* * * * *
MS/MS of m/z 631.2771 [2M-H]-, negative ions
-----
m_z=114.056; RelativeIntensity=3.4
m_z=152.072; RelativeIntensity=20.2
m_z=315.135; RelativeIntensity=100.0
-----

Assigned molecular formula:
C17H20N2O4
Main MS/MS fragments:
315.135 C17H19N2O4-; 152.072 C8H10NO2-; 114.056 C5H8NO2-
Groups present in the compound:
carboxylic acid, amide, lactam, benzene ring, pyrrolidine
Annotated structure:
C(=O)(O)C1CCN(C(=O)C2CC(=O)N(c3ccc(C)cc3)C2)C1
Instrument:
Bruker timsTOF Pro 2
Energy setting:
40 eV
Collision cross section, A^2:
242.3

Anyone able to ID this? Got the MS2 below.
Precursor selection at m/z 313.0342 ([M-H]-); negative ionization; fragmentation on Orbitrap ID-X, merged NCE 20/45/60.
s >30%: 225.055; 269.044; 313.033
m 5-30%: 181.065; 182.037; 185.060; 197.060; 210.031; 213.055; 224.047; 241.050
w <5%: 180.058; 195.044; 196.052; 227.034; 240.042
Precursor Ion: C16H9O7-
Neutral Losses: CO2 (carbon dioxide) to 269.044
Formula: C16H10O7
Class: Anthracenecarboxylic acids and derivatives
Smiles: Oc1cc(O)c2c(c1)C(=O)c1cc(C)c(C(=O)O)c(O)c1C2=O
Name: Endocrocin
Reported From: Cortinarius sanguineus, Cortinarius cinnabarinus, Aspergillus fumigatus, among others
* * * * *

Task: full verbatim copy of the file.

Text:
MS/MS of m/z 631.2771 [2M-H]-, negative ions
-----
m_z=114.056; RelativeIntensity=3.4
m_z=152.072; RelativeIntensity=20.2
m_z=315.135; RelativeIntensity=100.0
-----

Assigned molecular formula:
C17H20N2O4
Main MS/MS fragments:
315.135 C17H19N2O4-; 152.072 C8H10NO2-; 114.056 C5H8NO2-
Groups present in the compound:
carboxylic acid, amide, lactam, benzene ring, pyrrolidine
Annotated structure:
C(=O)(O)C1CCN(C(=O)C2CC(=O)N(c3ccc(C)cc3)C2)C1
Instrument:
Bruker timsTOF Pro 2
Energy setting:
40 eV
Collision cross section, A^2:
242.3

Anyone able to ID this? Got the MS2 below.
Precursor selection at m/z 313.0342 ([M-H]-); negative ionization; fragmentation on Orbitrap ID-X, merged NCE 20/45/60.
s >30%: 225.055; 269.044; 313.033
m 5-30%: 181.065; 182.037; 185.060; 197.060; 210.031; 213.055; 224.047; 241.050
w <5%: 180.058; 195.044; 196.052; 227.034; 240.042
Precursor Ion: C16H9O7-
Neutral Losses: CO2 (carbon dioxide) to 269.044
Formula: C16H10O7
Class: Anthracenecarboxylic acids and derivatives
Smiles: Oc1cc(O)c2c(c1)C(=O)c1cc(C)c(C(=O)O)c(O)c1C2=O
Name: Endocrocin
Reported From: Cortinarius sanguineus, Cortinarius cinnabarinus, Aspergillus fumigatus, among others